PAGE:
“I didn’t expect so many people to know country shit when I went up to Canada.” Rapper Big K.R.I.T. talks about how lively we hosers get whenever he rolls through town with his style of Southern hip hop. “It’s exciting. It’s mind blowing to be from Meridian, Mississippi and be able to go to places like Vancouver, Toronto, Montreal and perform to people who know the content. Y’all are there for the sole purpose of understanding and loving hip hop.”

It’s no surprise K.R.I.T.’s sound has risen significantly into the North. His delivery is that of a preacher: energetic, combined with emotive lyrics surrounding the spirit of the South, making him sound wise beyond his 27 years. Born Justin Scott, K.R.I.T. (King Remembered In Time) was raised by his grandmother in an environment he continues to draw inspiration from. He also talks about his musical influences out of Texas. “Scarface albums, UGK albums; I was listening to people who made it cool to be Southern. UGK was from a small town – pretty similar to the town I’m from. And the things they were rapping about I could relate to.”

krit2Telling stories isn’t the only hat K.R.I.T. wears. He’s proven his versatility, being the sole producer on his debut full-length Live from the Underground (which SPIN Magazine dubbed as 11th best hip hop album of 2012), and producing his latest major project, the mixtape King Remembered In Time almost entirely (with producer 9th Wonder on a track). He says it’s important that young rappers understand how to do a number of things in the music game today: “That means you save a portion of your budget; knowing how to record yourself, being able to market yourself, mixing your own records. You’re just on the other level of having the upper hand, having creative control.”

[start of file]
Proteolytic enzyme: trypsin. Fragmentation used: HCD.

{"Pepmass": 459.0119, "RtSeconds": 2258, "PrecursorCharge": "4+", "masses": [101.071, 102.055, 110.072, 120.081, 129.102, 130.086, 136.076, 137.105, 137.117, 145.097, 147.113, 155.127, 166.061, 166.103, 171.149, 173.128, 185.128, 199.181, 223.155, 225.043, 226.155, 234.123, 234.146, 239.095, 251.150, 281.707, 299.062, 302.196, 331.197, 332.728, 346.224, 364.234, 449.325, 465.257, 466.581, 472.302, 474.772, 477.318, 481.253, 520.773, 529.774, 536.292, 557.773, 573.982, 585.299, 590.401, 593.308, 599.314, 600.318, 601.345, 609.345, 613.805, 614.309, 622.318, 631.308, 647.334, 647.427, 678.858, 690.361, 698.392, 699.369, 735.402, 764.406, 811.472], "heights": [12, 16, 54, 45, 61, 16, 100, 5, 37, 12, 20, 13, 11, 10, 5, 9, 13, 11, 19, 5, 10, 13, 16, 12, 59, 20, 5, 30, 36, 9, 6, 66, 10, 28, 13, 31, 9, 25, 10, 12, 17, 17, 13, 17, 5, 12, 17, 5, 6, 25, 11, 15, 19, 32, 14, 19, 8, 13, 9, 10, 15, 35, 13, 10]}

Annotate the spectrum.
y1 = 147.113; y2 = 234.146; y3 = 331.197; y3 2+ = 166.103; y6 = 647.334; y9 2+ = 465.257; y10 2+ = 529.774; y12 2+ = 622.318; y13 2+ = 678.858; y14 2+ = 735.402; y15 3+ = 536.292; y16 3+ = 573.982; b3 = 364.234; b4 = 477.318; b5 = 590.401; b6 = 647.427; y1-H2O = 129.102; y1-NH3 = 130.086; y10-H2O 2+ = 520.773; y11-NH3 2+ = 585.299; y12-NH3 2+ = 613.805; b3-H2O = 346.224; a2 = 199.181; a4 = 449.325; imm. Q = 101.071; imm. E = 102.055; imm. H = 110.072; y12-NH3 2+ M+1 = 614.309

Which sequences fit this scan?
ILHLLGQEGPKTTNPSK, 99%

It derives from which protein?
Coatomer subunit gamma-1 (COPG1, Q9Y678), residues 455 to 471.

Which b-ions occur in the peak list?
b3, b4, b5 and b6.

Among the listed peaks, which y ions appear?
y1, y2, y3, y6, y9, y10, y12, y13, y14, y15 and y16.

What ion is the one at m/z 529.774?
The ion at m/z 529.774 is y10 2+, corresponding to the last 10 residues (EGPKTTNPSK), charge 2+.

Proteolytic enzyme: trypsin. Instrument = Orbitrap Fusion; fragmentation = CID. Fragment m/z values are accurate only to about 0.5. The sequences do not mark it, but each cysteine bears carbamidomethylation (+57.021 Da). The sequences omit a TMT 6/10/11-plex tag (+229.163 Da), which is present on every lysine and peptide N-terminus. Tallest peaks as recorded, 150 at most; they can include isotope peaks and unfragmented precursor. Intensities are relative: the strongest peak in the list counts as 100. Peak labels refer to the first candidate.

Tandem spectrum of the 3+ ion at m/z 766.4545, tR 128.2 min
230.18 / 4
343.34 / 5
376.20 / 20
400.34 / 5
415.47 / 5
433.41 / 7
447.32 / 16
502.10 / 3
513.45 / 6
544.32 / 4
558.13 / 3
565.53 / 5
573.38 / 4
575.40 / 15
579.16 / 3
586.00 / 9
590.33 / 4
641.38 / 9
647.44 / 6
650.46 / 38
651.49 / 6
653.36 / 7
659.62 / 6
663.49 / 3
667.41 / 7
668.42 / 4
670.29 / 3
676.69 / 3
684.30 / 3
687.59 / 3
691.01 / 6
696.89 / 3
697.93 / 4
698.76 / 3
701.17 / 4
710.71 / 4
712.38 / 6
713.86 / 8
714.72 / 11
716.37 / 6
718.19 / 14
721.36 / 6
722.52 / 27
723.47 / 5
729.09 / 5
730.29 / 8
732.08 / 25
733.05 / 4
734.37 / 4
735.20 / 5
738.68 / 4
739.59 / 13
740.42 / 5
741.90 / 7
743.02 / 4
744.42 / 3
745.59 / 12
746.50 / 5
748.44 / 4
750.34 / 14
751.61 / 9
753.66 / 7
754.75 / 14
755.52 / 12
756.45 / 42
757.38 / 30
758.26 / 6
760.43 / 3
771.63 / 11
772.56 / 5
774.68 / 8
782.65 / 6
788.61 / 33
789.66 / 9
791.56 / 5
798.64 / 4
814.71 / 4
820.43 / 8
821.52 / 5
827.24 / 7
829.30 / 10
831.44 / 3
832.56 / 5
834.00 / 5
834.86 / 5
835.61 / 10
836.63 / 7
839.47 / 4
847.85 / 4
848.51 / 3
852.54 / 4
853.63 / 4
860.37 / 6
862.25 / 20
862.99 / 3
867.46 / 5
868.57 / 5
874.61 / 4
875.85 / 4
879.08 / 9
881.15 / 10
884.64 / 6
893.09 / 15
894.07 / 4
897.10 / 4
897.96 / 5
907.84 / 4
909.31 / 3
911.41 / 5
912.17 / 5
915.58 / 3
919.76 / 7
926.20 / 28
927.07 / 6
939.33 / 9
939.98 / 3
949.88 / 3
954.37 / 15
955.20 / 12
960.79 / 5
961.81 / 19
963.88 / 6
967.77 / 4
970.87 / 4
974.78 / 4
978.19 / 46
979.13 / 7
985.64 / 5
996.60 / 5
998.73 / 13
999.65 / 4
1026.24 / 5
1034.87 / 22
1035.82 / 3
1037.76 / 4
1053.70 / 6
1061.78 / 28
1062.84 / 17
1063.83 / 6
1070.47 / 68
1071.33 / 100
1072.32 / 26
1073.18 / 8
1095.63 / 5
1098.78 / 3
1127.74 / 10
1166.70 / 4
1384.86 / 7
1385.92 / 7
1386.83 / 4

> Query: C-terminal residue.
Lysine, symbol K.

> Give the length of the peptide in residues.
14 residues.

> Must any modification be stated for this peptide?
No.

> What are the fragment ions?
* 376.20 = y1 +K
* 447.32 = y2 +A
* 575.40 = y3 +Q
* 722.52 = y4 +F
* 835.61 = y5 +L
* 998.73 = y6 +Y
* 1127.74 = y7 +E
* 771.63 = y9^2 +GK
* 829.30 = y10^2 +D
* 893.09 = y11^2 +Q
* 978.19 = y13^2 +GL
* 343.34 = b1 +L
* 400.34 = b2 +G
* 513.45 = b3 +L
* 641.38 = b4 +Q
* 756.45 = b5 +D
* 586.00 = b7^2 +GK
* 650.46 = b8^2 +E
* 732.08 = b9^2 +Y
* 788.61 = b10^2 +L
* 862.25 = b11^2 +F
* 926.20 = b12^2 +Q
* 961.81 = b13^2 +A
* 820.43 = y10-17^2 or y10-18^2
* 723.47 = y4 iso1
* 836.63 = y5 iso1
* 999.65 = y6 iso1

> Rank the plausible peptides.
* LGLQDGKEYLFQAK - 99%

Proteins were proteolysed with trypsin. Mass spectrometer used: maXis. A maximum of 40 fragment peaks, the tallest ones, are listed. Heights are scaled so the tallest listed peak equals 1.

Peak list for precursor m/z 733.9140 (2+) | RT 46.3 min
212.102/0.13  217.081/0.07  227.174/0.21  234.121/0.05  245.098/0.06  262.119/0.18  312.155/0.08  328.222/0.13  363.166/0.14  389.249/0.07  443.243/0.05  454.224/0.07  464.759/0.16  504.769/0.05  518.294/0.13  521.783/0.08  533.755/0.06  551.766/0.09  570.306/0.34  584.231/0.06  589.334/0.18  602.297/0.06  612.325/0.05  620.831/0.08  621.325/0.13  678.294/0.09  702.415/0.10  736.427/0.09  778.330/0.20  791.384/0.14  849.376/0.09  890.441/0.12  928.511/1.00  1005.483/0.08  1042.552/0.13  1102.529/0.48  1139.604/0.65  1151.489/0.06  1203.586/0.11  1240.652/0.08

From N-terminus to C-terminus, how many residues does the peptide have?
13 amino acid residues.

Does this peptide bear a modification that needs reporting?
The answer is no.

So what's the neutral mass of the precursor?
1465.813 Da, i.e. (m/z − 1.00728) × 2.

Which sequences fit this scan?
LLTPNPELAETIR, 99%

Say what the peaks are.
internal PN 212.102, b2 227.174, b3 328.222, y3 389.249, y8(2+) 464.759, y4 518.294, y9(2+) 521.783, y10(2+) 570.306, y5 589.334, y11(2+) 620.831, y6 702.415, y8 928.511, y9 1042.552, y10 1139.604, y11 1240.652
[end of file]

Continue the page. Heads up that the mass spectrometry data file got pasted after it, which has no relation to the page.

King Remembered in Time features a number of guest appearances, including Houston’s Bun B, but also non-Southern rappers like Wiz Khalifa and Trinidad James (on the bangin’ “My Trunk.”) He says being able to work with a variety of artists is something he’s learned from fellow Mississippi native, rapper David Banner. “Always be able to maneuver and respect everybody coastly and musically for the sake of hip hop. I took a lot from David Banner because he’s the type of person who can work with anybody, from anywhere.”

Being open creatively has proven to work well for K.R.I.T.; he’s currently on a U.S. tour with Seattle rapper Macklemore and Brooklyn native and legendary rapper Talib Kweli. He also shows just how far his imagination can stretch, talking about creating a planet called “Cadillactica” for his next full-length (also of the same name) due sometime next year, which will dive again into his roots with even more of a creative edge.

There’s no doubt K.R.I.T.’s underground sound will continue to rise, but he says he’ll never forget where he’s from, and what he wants fans to know about it, above all else: “Southern hospitality; the overwhelming warmness as far as people speaking to you, whether they know you or not.” He reminds us that his video for the infectious track off of Live, “I Got This,” was filmed in Meridian; something he speaks passionately about: “You can see in the footage that people get along and they love hip hop. Just ‘cause you’re country doesn’t mean you’re not intelligent either. It might not be the biggest city, or the most metropolitan, but it still holds some kind of soul, and some kind of meaning.”

That’s history worth learning.

Big K.R.I.T. brings Southern hospitality to Venue Nightclub in Vancouver, Friday December 13th.

By Katharine Sawchuk
PhotoS: Andrew Litten / Motion Family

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